Washington, D.C. — A new analysis released today by the Center for American Progress’ Public Lands Project and Progress 2050 shows that more can be done to ensure that the nation’s system of national parks and monuments reflects America’s diversity. Only 112 of America’s 460 national parks and monuments recognize the contributions of people of color, women, and other underrepresented communities as one of their primary purposes.
To address this issue, CAP recommends four steps that the Obama administration can take:
- The president should use his executive authority to protect more places, such as national monuments, that tell the entirety of America’s story.
- The administration should propose a package of conservation bills for Congress that reflects the president’s commitment to recognizing America’s diversity through the protection of land, history, and cultural sites.
- The president should appoint a panel known as the “Centennial Heritage Initiative” to provide agencies with recommendations to enhance the diversity of our nation’s national parks and monuments.
- The Obama administration should engage in expanded dialogue with American Indian and Alaska Native communities about how to create new partnerships and improve the interpretation and stewardship of cultural, historic, and natural resources.
These steps will build on the excellent progress that the Obama administration has already made in ensuring that our nation’s system of national parks and monuments reflects America’s diversity of peoples, cultures, and stories.
“Our national parks and monuments reflect our common history, struggles, and successes, and as such, it should reflect the diversity of our nation and tell the complete American story,” said Vanessa Cárdenas, Vice President of Progress 2050 at CAP. “The Obama administration has taken important steps to ensure that they are more inclusive but more can and should be done to ensure that all Americans of all backgrounds see their experiences in our national parks.”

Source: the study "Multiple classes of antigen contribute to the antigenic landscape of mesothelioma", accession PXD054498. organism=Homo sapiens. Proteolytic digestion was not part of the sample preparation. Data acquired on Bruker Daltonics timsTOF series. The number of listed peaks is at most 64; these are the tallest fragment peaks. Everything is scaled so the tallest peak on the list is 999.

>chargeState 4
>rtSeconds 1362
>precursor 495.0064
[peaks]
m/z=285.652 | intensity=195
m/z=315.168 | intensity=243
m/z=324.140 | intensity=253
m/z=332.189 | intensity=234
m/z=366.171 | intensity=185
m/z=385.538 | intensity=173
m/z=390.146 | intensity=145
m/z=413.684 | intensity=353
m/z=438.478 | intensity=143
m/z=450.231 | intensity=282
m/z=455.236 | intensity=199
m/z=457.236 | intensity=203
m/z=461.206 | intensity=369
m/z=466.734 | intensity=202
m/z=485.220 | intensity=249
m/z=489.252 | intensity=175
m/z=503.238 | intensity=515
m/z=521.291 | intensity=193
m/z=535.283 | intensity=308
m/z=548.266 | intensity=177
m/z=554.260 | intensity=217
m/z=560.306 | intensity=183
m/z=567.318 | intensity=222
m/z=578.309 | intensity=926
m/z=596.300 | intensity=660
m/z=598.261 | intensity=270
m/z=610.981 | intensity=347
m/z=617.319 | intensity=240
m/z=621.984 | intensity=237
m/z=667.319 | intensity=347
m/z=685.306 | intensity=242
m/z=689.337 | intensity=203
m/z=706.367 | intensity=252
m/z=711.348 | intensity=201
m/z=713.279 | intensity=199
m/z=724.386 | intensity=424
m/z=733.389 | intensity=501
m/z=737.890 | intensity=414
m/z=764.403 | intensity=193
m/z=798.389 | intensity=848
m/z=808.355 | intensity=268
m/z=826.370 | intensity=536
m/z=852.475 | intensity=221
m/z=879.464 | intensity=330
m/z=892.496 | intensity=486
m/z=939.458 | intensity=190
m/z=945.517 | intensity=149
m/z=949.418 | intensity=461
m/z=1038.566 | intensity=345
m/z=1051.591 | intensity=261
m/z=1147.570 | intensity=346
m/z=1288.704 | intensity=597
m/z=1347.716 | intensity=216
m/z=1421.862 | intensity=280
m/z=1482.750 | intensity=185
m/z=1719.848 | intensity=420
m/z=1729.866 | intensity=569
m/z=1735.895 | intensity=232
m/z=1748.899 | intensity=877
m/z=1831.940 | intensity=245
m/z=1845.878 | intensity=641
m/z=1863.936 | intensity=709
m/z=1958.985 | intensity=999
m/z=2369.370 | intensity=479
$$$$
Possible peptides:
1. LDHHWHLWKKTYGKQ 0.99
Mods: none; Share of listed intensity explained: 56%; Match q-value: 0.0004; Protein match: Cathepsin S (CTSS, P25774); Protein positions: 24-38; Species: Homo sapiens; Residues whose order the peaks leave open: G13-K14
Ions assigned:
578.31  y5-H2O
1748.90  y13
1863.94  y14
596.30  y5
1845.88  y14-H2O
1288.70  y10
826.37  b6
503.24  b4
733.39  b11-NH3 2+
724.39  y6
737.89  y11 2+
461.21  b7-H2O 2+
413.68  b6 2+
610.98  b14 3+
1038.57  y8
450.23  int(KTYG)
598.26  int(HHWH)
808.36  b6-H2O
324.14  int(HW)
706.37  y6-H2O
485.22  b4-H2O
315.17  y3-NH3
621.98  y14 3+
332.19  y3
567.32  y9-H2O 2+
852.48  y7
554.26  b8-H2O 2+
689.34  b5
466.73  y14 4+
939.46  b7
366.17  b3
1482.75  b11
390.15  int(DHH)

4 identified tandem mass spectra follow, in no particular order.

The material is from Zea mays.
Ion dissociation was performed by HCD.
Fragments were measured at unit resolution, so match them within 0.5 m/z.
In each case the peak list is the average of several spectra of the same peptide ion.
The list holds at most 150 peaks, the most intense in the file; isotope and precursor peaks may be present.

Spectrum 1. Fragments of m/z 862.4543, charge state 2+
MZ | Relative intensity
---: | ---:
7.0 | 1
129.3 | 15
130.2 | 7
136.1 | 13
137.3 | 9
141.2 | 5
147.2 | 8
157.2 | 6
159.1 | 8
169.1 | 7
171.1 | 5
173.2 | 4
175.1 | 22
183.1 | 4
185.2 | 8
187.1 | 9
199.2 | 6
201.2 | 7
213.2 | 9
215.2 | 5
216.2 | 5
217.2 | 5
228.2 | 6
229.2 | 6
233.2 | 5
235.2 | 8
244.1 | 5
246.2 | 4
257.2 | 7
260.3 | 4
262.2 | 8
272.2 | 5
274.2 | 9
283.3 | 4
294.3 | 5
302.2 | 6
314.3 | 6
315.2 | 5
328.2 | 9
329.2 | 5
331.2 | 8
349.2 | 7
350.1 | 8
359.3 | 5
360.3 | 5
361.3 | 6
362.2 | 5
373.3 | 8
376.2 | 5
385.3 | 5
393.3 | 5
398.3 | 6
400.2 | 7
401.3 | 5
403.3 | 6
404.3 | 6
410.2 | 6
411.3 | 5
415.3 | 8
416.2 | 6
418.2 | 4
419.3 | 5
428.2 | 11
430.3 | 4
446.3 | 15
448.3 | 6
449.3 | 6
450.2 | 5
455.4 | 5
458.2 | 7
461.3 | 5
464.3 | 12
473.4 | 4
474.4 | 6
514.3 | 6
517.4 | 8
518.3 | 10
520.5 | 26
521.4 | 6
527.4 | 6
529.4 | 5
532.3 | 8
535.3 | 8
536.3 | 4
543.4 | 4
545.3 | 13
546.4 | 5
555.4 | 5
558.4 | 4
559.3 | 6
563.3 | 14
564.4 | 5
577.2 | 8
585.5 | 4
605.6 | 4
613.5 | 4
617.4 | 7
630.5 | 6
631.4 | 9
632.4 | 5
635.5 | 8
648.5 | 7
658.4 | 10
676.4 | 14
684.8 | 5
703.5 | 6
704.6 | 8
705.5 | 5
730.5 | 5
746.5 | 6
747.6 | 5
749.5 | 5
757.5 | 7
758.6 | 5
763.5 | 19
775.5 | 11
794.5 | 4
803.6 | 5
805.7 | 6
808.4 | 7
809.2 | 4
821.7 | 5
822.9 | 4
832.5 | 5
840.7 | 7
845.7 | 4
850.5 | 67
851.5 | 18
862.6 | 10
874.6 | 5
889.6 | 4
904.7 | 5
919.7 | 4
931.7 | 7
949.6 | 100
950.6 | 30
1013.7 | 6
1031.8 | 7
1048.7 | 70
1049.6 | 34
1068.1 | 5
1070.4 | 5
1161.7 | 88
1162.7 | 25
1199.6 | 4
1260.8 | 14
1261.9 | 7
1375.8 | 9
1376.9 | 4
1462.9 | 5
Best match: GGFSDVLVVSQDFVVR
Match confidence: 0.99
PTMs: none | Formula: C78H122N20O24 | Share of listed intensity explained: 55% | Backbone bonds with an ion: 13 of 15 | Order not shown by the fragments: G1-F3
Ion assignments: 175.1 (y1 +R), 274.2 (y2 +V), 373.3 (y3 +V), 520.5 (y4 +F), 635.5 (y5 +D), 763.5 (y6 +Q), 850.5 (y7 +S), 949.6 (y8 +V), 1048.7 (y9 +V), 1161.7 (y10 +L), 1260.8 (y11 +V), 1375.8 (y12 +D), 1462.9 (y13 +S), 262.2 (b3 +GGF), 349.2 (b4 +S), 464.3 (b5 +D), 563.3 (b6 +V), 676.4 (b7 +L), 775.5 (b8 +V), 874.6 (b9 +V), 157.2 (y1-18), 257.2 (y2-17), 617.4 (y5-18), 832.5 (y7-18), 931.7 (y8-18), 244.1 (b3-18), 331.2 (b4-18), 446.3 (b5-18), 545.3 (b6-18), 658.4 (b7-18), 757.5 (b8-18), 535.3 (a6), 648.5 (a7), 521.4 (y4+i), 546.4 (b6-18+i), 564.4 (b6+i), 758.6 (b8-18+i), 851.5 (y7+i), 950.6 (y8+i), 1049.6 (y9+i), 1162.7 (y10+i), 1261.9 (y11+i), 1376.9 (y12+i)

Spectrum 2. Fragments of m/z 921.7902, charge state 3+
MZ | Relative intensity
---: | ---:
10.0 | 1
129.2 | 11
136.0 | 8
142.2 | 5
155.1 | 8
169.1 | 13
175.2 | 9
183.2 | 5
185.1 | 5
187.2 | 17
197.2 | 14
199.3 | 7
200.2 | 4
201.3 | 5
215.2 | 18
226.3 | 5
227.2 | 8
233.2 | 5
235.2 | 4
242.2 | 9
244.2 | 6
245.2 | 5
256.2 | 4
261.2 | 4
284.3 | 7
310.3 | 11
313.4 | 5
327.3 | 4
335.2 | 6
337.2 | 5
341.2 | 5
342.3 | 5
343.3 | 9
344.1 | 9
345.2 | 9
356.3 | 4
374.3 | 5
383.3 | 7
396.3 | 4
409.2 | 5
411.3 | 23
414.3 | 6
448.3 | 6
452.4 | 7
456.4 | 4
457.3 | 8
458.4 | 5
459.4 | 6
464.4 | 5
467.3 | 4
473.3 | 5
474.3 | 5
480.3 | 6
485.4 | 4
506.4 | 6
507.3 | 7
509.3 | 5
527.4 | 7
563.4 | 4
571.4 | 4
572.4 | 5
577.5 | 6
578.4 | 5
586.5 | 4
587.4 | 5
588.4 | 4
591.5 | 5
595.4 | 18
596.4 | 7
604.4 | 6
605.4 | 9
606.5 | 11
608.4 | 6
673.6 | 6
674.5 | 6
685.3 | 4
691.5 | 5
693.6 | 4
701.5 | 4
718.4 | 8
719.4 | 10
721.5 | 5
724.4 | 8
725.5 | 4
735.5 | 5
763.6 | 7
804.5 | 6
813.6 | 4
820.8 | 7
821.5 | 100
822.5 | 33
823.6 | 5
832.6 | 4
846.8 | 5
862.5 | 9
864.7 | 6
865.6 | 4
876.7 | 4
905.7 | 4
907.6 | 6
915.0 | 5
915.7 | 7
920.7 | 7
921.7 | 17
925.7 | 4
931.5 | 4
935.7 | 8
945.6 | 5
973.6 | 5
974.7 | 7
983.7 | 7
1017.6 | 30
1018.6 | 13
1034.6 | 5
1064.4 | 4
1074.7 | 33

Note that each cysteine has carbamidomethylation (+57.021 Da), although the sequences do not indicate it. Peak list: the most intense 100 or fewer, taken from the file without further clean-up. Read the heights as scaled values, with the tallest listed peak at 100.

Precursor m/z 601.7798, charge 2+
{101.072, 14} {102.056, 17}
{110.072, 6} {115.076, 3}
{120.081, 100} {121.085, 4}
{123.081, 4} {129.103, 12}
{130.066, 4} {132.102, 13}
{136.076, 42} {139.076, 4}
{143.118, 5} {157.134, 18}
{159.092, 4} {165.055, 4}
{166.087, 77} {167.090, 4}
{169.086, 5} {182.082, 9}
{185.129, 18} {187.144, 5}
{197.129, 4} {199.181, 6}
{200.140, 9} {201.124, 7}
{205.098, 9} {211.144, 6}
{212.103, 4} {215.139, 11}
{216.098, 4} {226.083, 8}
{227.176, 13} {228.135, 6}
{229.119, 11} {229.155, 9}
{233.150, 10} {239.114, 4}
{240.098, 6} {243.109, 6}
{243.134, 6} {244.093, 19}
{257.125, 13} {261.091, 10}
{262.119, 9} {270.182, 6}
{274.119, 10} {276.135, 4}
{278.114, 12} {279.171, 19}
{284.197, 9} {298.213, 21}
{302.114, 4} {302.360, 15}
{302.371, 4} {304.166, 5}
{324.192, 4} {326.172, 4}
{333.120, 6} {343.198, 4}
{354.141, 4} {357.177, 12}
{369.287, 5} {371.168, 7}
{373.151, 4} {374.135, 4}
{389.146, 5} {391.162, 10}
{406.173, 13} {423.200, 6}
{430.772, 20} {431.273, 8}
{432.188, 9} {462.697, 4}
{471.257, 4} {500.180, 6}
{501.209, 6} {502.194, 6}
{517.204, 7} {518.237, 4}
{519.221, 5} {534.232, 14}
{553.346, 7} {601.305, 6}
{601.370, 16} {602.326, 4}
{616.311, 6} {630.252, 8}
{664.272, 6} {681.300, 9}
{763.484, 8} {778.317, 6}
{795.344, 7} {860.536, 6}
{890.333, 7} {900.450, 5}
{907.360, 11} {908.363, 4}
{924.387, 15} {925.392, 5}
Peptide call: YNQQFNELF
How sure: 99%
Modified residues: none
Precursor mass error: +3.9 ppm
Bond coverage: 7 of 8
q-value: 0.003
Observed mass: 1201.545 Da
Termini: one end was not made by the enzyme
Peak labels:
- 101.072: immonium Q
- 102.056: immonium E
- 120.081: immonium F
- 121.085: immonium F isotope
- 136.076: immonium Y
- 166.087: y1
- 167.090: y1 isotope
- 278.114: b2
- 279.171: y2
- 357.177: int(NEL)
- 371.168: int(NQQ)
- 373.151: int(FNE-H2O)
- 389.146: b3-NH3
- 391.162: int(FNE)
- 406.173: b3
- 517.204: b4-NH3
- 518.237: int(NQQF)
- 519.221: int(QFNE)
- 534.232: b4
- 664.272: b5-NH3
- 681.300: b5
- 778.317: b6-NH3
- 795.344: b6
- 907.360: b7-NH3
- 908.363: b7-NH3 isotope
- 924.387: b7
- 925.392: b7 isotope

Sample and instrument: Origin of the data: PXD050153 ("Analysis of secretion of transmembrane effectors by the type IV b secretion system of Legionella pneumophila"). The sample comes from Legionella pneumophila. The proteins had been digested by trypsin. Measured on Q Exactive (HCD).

“Recognizing and engaging diverse communities at our national parks and monuments could be one of the Obama administration’s most important and enduring legacies, especially as we prepare to celebrate the 100th anniversary of the National Park Service in 2016,” said Matt Lee-Ashley, a Senior Fellow at CAP. “With a Congress that has not protected a single new acre of public land in more than five years, the president will need to continue to lead the effort to protect special places that reflect the contributions of all Americans to our history, culture, and society.”
Read the issue brief: Better Reflecting Our Country’s Growing Diversity: Progress Has Been Made, But Work Remains for National Parks and Monuments by Jessica Goad, Matt Lee-Ashley, and Farah Ahmad
For more information, contact Anne Shoup at firstname.lastname@example.org or 202.481.7146.